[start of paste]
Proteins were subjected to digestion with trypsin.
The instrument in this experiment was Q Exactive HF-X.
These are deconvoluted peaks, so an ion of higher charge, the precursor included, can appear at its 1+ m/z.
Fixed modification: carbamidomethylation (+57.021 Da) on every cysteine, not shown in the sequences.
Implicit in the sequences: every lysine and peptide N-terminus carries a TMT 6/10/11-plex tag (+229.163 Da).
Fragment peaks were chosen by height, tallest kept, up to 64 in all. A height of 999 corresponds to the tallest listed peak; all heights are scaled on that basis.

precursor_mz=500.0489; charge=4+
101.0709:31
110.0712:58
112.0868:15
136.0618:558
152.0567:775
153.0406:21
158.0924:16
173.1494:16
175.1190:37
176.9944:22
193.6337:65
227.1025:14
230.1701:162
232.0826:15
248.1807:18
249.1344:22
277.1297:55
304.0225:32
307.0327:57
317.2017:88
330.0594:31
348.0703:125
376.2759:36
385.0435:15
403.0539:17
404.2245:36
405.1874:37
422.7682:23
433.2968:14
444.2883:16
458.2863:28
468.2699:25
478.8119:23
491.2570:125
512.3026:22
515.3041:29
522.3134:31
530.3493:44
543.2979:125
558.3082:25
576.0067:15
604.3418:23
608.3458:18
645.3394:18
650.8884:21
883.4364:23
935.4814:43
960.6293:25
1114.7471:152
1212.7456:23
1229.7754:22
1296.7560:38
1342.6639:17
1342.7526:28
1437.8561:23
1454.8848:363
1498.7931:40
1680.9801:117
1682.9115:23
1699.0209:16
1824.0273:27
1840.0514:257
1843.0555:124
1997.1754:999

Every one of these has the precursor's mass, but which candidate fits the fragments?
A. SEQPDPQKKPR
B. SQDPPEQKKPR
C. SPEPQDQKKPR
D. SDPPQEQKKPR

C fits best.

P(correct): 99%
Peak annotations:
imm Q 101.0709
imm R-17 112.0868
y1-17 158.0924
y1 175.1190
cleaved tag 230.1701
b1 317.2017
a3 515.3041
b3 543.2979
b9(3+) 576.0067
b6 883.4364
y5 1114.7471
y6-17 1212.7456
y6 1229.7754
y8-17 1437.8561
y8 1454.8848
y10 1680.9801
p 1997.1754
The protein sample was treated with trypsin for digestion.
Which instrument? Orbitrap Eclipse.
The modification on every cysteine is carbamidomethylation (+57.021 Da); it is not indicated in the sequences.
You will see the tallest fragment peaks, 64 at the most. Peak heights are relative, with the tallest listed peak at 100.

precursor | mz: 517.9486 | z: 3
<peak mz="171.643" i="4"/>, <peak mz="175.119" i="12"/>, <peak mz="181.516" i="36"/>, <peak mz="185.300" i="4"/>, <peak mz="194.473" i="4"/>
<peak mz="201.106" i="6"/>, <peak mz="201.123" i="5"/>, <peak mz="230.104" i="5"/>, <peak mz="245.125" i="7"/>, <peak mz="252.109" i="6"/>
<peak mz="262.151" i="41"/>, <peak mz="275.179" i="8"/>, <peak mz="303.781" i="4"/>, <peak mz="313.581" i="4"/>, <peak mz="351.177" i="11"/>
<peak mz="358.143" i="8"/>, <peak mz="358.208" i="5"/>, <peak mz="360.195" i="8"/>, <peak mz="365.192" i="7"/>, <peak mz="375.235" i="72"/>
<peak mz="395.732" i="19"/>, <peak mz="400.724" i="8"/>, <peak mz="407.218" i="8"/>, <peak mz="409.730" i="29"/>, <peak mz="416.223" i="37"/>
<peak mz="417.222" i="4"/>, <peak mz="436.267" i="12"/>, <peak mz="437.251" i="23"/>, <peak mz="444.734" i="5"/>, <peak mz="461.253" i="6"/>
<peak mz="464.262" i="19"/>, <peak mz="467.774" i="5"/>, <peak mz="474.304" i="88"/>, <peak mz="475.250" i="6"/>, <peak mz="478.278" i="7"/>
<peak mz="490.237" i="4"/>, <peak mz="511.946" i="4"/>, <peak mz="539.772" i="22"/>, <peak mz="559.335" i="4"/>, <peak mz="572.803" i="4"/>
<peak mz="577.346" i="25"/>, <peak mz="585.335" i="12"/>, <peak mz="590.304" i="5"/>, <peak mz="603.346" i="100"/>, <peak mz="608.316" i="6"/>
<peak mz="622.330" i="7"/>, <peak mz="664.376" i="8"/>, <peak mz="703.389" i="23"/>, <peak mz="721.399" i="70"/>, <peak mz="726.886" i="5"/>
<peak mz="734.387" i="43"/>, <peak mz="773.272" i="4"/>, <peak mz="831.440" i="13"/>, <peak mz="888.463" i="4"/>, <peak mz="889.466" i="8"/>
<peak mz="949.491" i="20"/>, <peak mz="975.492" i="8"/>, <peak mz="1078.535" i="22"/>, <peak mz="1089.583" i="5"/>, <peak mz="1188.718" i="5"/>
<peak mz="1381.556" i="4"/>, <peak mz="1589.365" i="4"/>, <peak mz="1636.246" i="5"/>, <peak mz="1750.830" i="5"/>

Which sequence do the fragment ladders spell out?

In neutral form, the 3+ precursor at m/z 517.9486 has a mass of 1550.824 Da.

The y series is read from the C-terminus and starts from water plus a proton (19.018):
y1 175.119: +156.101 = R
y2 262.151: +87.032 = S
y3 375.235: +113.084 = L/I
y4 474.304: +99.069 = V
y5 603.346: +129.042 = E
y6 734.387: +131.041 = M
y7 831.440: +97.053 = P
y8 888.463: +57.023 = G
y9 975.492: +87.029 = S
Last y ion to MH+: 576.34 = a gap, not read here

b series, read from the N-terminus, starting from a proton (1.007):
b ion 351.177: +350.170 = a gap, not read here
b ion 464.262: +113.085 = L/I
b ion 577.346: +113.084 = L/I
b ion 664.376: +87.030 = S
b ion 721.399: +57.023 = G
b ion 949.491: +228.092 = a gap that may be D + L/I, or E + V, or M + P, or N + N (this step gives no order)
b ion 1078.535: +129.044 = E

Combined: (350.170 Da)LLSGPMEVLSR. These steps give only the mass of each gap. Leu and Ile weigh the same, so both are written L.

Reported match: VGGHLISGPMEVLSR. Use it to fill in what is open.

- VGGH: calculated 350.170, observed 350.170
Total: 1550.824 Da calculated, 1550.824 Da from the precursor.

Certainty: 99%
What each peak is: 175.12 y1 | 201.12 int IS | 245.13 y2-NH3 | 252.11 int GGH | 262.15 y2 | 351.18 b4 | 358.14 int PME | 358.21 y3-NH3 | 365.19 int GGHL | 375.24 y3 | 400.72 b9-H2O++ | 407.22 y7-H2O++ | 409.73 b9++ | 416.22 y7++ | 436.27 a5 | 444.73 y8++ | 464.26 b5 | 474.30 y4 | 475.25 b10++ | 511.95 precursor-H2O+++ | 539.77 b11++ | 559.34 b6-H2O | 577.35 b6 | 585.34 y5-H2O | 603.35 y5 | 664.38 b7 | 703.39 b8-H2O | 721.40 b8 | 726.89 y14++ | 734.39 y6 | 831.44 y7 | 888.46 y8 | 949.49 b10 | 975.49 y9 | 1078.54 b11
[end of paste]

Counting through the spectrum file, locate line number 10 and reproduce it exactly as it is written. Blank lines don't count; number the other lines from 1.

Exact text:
112.0868:15